Delight Springs

Tuesday, September 22, 2015

Stoic spirituality

Seneca's "On the Shortness of Life" is so full of practical wisdom and, for those in my line of work, positive reinforcement:
Of all men they alone are at leisure who take time for philosophy, they alone really live; for they are not content to be good guardians of their own lifetime only... We may argue with Socrates, we may doubt with Carneades, find peace with Epicurus, overcome human nature with the Stoics, exceed it with the Cynics. Since Nature allows us to enter into fellowship with every age, why should we not turn from this paltry and fleeting span of time and surrender ourselves with all our soul to the past, which is boundless, which is eternal, which we share with our betters?
I wouldn't put it in terms of "surrender" to the past, though. We study the old dead philosophers because the best that's been thought, said, and written better prepares us to meet present and future with equanimity and intention. For instance...

Before class yesterday my wife texted that a friend and her family had been involved in a serious automobile accident in Florda, with the little girls suffering serious injury. "I'm very upset." What would a Stoic say? Popular caricature suggests a cold and inhumane response like "Don't be upset. An emotional reaction changes nothing..." etc.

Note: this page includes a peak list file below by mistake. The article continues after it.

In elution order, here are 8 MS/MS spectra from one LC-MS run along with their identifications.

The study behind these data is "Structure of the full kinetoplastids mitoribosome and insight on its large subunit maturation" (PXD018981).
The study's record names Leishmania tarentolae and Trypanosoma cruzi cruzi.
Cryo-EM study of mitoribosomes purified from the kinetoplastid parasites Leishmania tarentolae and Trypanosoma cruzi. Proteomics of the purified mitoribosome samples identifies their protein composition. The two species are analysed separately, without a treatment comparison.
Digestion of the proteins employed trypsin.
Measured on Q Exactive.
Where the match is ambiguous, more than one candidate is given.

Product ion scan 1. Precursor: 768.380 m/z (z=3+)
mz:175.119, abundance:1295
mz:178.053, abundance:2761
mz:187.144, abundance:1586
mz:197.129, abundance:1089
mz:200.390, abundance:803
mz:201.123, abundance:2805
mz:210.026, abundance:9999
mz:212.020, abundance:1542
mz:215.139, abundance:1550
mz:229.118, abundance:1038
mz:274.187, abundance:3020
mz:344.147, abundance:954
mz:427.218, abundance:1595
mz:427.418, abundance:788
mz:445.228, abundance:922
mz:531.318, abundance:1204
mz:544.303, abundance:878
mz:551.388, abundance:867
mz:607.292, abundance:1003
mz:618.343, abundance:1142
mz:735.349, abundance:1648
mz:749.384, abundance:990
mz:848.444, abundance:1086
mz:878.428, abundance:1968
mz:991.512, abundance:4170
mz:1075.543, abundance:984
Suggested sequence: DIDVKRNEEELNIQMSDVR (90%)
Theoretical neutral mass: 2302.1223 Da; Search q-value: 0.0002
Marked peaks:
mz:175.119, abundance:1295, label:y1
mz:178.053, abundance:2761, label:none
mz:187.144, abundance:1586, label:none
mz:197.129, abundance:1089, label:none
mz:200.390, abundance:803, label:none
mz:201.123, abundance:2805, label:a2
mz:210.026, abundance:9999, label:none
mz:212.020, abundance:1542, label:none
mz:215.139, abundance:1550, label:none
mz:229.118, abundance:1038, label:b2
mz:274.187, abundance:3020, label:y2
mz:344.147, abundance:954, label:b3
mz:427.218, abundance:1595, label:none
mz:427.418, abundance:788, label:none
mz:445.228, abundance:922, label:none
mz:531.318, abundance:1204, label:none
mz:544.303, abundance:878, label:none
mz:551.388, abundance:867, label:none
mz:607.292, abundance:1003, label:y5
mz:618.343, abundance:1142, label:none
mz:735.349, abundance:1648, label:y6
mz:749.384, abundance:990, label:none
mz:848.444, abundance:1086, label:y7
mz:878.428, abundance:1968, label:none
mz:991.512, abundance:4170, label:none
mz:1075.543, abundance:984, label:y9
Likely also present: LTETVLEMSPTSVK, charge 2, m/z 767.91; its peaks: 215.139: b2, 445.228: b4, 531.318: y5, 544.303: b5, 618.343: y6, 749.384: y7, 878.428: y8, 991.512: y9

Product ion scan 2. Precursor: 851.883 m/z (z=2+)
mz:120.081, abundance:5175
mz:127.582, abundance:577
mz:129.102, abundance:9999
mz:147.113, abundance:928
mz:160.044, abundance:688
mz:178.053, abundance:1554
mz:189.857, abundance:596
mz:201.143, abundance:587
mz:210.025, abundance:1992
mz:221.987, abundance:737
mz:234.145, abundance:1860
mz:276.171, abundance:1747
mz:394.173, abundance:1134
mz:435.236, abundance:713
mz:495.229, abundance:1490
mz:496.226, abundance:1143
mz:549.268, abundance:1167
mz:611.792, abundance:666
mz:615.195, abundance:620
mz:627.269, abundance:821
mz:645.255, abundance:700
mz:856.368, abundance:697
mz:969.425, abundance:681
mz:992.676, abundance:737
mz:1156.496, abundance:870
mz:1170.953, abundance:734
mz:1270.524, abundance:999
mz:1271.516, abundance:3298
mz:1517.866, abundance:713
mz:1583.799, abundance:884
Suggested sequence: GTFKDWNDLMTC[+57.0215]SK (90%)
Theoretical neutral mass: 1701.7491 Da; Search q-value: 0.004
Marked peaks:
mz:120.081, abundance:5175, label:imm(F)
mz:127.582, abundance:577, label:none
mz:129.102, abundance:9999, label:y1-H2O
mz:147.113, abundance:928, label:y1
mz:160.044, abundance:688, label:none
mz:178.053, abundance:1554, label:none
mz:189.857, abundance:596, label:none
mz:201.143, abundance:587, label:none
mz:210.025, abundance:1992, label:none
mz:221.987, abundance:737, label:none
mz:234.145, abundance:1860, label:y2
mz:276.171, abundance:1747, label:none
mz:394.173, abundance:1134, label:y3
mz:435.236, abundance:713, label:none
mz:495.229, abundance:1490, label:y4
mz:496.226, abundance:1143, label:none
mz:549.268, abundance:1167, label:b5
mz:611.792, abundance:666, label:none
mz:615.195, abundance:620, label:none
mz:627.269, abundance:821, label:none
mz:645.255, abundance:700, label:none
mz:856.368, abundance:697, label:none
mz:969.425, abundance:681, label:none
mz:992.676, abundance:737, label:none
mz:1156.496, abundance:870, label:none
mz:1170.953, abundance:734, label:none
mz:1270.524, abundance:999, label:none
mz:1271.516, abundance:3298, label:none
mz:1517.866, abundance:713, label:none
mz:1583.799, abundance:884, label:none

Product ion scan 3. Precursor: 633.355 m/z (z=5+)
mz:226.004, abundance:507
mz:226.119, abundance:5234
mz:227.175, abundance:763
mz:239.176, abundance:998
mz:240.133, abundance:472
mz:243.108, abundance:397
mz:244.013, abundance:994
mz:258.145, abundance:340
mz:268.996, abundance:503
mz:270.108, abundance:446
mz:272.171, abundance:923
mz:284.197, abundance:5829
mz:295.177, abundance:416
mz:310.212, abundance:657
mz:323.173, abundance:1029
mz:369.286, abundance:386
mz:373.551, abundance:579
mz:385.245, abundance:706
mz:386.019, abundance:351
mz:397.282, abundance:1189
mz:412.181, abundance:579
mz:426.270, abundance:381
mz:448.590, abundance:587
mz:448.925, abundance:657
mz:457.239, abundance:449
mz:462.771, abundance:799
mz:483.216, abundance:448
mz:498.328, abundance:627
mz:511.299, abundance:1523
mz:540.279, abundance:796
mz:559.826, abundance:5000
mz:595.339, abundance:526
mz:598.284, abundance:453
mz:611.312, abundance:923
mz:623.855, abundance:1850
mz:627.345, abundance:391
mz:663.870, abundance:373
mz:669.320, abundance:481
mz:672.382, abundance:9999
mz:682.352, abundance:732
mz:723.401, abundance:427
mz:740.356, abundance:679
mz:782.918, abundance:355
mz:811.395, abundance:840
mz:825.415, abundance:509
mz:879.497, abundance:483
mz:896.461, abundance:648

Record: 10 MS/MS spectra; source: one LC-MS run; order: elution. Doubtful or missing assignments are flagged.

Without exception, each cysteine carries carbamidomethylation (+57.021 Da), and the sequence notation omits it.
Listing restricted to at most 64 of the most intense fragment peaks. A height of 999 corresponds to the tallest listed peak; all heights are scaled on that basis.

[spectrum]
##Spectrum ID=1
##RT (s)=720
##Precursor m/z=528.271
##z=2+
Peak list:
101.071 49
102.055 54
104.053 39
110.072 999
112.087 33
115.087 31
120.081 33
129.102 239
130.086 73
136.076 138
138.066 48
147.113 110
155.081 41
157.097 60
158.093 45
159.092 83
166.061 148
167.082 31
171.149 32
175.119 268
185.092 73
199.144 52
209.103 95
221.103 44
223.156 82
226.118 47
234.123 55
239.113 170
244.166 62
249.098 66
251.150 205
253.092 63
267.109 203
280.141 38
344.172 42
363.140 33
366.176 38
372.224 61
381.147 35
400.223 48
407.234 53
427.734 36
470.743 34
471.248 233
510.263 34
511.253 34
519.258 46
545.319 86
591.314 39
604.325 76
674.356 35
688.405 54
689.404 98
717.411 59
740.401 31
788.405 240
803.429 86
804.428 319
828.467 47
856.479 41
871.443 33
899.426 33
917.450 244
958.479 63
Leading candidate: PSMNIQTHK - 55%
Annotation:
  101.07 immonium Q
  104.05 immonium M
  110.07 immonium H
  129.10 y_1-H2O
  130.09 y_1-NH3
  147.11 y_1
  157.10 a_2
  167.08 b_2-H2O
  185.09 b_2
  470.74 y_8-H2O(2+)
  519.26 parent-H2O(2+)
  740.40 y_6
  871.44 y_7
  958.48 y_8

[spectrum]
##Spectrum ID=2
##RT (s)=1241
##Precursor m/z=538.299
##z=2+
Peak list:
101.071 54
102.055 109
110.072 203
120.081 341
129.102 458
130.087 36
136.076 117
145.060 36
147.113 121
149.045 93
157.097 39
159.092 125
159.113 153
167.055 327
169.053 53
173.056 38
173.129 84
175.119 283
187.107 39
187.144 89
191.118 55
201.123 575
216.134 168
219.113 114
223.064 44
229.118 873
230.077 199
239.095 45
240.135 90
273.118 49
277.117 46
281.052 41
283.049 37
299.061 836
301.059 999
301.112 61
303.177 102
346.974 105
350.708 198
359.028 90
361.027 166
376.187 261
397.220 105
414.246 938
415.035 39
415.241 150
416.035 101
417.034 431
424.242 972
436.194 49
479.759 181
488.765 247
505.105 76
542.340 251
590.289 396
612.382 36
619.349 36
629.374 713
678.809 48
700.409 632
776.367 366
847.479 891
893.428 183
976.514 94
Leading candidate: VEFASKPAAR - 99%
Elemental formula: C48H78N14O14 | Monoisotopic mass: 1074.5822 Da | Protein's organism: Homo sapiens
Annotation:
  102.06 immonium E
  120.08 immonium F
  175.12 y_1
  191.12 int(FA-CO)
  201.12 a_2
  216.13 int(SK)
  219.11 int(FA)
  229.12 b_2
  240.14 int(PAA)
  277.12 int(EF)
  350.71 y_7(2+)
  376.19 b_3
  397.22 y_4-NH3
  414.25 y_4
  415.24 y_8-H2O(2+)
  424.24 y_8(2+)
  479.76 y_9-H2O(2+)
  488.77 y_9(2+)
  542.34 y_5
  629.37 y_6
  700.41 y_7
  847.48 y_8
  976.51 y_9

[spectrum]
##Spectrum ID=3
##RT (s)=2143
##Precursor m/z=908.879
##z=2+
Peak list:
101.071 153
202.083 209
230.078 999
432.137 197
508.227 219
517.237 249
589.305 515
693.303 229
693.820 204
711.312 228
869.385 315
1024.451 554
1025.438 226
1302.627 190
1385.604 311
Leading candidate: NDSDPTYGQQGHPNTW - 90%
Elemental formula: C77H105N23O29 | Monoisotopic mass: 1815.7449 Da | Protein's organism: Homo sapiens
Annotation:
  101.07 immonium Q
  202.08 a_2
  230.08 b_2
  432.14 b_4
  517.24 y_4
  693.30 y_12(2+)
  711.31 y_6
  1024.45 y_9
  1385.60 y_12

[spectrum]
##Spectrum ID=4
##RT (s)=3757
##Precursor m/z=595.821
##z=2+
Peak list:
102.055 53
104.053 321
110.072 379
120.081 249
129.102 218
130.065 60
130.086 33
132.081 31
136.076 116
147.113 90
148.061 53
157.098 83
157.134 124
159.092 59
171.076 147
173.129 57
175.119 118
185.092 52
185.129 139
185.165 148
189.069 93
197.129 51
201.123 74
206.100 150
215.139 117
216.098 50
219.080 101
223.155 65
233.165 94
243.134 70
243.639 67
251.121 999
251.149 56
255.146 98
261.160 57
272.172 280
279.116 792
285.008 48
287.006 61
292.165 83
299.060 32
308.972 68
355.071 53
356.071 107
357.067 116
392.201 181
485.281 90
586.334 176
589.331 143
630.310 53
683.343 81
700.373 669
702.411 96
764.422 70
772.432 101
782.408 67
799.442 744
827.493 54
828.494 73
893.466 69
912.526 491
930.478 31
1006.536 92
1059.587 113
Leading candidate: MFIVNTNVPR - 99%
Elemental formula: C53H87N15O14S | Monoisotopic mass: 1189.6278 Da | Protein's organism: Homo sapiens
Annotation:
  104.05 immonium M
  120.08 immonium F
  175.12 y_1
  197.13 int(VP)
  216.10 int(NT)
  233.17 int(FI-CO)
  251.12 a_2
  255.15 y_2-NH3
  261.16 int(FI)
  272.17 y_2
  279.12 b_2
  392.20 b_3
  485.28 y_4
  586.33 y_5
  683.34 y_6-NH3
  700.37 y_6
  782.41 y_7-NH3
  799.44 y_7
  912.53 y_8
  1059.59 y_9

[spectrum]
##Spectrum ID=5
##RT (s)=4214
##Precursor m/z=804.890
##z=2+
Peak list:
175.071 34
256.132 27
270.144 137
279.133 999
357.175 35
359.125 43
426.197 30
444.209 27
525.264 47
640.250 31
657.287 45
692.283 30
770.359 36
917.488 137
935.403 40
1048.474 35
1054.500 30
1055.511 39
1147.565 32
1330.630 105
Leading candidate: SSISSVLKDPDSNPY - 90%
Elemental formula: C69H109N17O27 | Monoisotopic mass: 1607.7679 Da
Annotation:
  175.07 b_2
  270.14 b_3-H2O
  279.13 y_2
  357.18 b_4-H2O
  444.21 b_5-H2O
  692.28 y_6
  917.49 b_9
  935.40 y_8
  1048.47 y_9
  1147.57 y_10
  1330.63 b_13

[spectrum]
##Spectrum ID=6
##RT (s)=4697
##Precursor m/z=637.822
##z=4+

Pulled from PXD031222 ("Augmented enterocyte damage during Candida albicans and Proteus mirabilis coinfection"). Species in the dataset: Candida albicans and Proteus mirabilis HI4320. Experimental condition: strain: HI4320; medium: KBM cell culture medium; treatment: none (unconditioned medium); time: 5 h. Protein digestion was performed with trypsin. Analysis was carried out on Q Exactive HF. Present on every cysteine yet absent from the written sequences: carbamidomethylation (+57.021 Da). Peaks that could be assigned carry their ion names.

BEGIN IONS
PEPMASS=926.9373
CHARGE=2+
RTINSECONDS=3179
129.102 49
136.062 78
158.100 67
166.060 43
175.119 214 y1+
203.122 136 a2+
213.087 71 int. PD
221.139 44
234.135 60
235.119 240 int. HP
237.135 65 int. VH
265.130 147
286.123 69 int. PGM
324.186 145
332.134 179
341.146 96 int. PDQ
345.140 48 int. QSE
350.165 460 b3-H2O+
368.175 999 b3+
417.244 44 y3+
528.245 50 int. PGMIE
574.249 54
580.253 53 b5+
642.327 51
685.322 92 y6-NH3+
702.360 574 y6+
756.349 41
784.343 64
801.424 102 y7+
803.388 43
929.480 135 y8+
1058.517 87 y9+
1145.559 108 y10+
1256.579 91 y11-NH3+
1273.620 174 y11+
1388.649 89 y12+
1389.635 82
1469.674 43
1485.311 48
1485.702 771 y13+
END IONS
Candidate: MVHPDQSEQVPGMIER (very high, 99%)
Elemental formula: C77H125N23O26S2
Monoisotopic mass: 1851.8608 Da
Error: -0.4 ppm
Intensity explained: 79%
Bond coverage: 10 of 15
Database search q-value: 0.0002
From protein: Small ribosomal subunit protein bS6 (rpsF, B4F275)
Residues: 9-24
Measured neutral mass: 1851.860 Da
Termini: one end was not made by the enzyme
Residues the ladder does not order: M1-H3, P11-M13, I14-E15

But the more time I spend reading and reflecting on the old Stoic texts, the less I think that's what Seneca and his school would say. Theirs would be a more measured judgment: "Your upset is understandable, and natural for our kind. Our humanity is a hybrid of reasoned reflection and feeling, we must allow both their due. Acknowledge your emotions, register their practical instruction, and move forward." Something like that.

Similar issues arise in Happiness this afternoon, when we'll wonder about the extent to which it may be possible for persons to do the "internal work" of Stoic adjustment required for hybrid happiness. And, an aside in our reading today has caught my attention, the claim that religious/spiritual people add years to their lives. I'm prepared to believe that, if "spiritual" is construed in its full and natural signification. Andre Comte-Sponville:
The universe is our home; the celestial vault is our horizon; eternity is here and now. This moves me far more than the Bible or the Koran. It astonishes me far more than miracles (if I believed in them). Compared to the universe, walking on water is a cinch!
Why would you need a God? The universe suffices. Why would you need a church? The world suffices. Why would you need faith? Experience suffices. The Little Book of Atheist Spirituality
The Stoics entertained a range of religious views, but "experience suffices" pretty much captures what they had to tell us of our hybrid nature. Sufficit.

5:30/6:36, 53/84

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